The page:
Australasian universities welcome Springer Book Archives

Australasian universities welcome Springer Book Archives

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Region’s universities embrace access to more than 170 years of scientific publishing.

By the end of 2013, Springer will offer online access to 100,000 eBooks with historic content through its Springer Book Archives (SBA), available anywhere, at any time, via SpringerLink (link.springer.com). As early adopters, Australasian universities were some of the first to offer access to this wealth of scientific content to students, faculty and researchers. Official launch events for the SBA will be held at the University of Melbourne on 5 April 2013, and at The Higher Education Technology Agenda Conference in Hobart, Australia on 8 April.

“The Springer Book Archives marks the culmination of years of planning, scanning and converting our historic titles to a digital format,” said Derk Haank, Springer’s CEO. “Our vision is to change the economics of the books business. We’re harnessing digital technologies to both deliver the best possible service to customers, and improve supply-chain efficiencies. And by offering tens of thousands of books available online for the first time, we are making ‘out of print’ a thing of the past for Springer titles.”

An undertaking of this magnitude involved thousands of hours to carefully scan each historic title, clean up any markings or imperfections, convert illustrations into high-resolution digital images, make the content discoverable and offer it to users in convenient formats. The end result of these efforts is an unprecedented collection of historic, scholarly eBooks, available DRM-free with full text searchability, and optimized for any device. Springer is also bringing titles unavailable in print for decades, if not longer, back to bookshelves by offering a print-on-demand option.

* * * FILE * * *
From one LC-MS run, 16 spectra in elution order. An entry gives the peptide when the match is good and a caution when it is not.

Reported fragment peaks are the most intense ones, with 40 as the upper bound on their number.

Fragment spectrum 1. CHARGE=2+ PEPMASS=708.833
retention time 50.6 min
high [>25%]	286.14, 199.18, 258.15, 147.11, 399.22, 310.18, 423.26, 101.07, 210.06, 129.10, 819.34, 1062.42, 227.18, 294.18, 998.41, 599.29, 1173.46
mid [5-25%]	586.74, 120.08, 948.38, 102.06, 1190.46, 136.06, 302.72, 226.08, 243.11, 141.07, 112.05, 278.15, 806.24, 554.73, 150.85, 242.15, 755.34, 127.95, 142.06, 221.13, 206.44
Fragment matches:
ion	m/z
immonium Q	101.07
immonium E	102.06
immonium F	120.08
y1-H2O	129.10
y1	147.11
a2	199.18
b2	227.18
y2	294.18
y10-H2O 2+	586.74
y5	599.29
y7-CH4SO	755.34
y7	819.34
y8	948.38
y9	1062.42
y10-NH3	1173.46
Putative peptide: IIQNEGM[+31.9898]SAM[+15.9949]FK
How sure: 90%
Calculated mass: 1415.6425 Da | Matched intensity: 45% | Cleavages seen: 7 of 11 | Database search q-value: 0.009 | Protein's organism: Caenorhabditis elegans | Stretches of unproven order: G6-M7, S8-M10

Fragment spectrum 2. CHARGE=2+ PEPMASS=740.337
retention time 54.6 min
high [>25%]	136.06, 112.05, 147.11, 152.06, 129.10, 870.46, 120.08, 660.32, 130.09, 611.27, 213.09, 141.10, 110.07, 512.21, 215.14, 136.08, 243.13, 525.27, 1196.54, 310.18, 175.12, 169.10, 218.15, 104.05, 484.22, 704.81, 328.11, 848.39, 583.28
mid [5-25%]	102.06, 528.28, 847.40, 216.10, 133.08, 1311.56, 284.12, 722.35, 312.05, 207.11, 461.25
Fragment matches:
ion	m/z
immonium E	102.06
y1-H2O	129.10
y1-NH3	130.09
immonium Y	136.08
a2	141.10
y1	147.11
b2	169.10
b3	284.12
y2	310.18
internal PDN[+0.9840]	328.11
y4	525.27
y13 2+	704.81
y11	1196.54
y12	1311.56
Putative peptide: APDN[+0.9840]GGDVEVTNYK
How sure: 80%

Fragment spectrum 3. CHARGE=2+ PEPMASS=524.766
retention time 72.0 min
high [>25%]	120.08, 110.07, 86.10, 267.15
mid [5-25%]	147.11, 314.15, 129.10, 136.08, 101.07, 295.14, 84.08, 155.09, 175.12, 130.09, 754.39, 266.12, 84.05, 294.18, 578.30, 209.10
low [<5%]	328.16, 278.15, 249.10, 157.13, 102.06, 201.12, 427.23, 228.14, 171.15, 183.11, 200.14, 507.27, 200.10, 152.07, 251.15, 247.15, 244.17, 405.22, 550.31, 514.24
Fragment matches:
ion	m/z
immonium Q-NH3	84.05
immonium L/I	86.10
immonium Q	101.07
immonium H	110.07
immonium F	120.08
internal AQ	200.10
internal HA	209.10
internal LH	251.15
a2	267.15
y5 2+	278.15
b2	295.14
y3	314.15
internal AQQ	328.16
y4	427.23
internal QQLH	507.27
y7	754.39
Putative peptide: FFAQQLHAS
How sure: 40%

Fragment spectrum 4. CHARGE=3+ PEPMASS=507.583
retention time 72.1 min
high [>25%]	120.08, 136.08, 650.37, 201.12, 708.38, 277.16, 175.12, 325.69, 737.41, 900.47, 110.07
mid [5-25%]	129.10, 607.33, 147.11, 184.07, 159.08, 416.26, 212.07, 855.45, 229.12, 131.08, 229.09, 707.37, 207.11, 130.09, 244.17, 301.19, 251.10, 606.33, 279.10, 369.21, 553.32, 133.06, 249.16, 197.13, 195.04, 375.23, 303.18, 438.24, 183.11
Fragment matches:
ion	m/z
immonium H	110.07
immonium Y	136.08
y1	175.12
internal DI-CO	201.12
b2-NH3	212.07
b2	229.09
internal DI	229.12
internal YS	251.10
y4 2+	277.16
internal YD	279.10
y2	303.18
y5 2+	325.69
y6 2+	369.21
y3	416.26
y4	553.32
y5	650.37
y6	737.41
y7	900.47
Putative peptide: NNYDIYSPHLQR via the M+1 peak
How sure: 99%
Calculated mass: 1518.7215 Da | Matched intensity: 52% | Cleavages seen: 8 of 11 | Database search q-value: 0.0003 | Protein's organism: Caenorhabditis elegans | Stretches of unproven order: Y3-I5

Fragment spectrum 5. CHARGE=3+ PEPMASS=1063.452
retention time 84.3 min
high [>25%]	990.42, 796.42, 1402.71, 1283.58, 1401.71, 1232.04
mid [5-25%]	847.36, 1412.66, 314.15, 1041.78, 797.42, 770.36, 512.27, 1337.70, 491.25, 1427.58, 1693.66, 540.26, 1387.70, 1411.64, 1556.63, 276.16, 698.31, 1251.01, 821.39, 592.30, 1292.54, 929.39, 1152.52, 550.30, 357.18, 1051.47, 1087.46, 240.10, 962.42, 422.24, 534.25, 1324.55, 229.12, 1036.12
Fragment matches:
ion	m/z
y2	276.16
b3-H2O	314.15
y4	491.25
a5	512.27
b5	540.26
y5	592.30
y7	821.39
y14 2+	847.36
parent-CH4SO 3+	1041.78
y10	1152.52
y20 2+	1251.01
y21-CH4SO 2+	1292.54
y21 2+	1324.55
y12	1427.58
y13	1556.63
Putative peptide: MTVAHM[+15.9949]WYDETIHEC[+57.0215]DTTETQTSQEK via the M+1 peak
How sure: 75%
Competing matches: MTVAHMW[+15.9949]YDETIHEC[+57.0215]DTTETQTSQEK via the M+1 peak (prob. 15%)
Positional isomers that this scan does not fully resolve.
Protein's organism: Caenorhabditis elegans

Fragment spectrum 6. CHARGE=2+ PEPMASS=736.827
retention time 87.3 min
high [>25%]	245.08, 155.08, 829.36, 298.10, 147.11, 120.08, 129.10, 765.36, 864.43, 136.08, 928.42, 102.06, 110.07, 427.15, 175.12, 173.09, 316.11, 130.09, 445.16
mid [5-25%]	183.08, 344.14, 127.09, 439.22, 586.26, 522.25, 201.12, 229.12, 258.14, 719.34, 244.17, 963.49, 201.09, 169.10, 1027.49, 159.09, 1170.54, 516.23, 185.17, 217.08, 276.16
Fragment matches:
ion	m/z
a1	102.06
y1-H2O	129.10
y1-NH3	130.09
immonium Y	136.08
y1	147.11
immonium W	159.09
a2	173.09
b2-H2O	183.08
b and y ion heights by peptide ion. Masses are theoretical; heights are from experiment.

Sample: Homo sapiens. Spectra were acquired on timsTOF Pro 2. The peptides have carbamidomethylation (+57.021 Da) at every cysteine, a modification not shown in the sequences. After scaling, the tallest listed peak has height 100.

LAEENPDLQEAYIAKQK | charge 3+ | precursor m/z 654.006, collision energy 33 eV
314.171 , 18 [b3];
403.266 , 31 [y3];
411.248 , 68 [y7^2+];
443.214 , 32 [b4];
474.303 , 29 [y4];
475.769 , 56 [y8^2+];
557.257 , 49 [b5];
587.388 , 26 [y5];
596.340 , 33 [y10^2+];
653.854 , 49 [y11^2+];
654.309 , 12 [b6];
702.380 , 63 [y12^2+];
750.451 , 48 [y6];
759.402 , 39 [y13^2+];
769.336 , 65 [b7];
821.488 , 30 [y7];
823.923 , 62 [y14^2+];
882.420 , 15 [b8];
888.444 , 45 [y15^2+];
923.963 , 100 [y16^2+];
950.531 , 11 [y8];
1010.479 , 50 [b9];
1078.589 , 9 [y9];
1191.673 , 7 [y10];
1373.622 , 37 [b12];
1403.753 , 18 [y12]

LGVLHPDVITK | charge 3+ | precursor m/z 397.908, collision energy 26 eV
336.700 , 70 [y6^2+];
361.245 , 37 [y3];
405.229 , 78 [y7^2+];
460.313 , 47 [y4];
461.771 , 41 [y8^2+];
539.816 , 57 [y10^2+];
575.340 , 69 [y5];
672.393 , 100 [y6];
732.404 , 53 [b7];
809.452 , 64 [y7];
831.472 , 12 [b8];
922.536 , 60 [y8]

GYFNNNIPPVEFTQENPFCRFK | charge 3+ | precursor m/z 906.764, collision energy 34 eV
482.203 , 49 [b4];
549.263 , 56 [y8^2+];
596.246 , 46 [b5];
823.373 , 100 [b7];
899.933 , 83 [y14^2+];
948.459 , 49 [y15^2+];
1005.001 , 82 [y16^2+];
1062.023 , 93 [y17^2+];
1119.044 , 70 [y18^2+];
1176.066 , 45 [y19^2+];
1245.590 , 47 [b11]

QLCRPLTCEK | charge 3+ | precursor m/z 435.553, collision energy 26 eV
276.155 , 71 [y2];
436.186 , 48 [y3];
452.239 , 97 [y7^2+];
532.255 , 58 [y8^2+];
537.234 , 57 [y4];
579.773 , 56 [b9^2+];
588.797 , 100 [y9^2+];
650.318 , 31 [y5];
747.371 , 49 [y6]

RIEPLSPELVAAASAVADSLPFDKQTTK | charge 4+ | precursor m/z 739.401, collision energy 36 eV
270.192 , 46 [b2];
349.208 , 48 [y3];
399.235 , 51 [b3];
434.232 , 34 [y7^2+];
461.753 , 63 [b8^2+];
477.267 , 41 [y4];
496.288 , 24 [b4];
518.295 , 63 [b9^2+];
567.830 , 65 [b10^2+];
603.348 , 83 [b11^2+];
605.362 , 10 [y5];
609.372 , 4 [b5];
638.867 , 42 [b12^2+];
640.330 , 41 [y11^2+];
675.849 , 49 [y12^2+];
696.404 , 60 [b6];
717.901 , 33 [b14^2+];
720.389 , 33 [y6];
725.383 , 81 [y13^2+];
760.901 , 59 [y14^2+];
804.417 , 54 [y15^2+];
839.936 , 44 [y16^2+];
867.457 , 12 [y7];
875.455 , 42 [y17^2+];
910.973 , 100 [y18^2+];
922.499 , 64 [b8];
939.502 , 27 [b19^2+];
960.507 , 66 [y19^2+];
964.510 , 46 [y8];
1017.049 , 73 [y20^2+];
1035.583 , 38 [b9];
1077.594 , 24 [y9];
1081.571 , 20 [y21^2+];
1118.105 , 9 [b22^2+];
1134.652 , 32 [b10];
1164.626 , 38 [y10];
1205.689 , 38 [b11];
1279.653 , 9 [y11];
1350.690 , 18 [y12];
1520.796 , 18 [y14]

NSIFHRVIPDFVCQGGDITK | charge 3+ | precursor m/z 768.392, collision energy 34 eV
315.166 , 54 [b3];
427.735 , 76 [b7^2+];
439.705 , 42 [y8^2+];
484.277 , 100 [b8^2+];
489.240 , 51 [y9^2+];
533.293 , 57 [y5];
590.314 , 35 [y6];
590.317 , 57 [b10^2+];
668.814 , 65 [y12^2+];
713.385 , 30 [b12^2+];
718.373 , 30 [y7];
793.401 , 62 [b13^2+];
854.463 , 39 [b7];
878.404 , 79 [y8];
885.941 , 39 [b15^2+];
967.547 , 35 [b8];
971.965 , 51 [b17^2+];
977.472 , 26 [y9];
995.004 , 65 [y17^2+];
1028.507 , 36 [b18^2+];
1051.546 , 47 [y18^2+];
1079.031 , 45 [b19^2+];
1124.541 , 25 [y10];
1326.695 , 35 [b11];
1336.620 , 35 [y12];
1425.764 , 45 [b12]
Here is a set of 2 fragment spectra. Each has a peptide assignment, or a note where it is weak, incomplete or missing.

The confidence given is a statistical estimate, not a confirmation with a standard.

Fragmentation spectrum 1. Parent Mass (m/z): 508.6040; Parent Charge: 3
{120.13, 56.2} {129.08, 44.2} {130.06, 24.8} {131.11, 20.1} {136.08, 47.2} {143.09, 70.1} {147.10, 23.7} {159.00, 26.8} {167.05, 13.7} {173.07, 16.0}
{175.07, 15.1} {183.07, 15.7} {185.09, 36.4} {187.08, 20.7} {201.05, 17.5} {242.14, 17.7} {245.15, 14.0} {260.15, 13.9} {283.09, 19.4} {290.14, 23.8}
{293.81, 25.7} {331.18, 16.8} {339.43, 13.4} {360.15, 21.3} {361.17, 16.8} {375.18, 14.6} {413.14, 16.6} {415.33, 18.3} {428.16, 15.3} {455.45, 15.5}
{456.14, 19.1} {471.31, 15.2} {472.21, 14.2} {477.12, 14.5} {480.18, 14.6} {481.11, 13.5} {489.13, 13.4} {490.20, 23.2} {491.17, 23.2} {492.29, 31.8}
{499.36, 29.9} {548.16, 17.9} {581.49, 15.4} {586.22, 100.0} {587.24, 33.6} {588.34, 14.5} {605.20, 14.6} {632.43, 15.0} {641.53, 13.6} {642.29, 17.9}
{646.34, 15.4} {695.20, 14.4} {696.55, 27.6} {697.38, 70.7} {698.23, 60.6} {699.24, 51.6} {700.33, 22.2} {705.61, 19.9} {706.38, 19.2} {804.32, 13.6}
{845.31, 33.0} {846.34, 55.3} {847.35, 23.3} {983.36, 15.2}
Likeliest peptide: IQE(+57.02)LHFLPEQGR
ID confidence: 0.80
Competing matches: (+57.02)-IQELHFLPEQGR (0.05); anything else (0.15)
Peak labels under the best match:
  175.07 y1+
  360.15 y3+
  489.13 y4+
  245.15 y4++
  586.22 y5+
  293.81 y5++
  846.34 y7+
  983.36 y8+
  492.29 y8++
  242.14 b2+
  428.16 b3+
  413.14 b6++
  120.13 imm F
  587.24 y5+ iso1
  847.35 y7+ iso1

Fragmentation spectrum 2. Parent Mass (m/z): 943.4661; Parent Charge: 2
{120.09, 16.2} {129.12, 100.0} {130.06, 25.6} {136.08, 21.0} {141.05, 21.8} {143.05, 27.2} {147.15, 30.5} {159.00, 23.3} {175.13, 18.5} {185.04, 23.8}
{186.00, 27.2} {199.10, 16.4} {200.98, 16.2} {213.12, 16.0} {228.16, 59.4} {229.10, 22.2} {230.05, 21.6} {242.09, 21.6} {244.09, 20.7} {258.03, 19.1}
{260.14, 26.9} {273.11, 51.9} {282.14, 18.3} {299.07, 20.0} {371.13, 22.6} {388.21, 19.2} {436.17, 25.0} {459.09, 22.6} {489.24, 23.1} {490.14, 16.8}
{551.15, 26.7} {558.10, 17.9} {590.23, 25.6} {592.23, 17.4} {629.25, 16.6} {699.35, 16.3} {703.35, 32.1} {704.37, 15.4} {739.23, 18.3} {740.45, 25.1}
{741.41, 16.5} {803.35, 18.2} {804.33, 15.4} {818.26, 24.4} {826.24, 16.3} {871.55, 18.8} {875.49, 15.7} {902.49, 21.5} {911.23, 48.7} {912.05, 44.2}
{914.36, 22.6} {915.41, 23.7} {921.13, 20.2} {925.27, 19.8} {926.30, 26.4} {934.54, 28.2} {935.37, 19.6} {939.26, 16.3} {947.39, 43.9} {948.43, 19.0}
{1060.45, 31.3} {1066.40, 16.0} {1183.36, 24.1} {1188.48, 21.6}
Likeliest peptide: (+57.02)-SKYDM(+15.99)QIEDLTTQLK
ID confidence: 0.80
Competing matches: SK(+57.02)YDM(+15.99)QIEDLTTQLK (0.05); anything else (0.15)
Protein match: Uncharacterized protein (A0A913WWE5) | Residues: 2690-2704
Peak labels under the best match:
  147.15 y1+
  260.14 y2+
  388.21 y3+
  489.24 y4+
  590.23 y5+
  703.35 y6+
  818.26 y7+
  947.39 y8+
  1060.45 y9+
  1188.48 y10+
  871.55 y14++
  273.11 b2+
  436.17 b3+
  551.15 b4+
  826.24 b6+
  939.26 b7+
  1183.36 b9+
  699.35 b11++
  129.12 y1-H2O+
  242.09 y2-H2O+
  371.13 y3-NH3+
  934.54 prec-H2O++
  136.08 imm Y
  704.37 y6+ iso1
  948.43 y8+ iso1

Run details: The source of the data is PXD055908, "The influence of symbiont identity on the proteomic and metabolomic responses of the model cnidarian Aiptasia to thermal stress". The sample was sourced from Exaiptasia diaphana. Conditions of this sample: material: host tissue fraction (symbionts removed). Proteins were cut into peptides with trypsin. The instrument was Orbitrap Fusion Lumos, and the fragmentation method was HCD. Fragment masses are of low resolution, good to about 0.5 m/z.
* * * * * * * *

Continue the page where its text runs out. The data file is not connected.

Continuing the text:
Rudolf Diesel, Paul Ehrlich and Emil Fischer are among the notable names who will appear in the SBA. Works of many Nobel Laureates are  among the titles offered, including those of a number of Australian luminaries.

The University of Melbourne, Australia’s highest ranking university, became the first institution in the southern hemisphere to purchase the SBA in November 2012, ahead of its official launch in January 2013.   The University of Auckland, La Trobe University and The University of South Australia all subsequently purchased the SBA ahead of its official launch, and numerous other institutions are in discussions to acquire it.

University of Melbourne Librarian Philip Kent said, “We have been aware of the project since 2010 and have been monitoring developments since.  The University has invested in this historic content, that includes works from scholars such as Einstein, because it paves the way for future research outcomes.”

“The progressive attitude of Australasian academic libraries towards electronic information resources, and the solutions that the SBA provides, are both major factors in the level of interest in the region,” said James Mercer, Sales Director South East Asia and Oceania for Springer. “The SBA is helping these libraries to provide spaces that are conducive to learning, and access to quality information in a format and medium that their clients use.”

 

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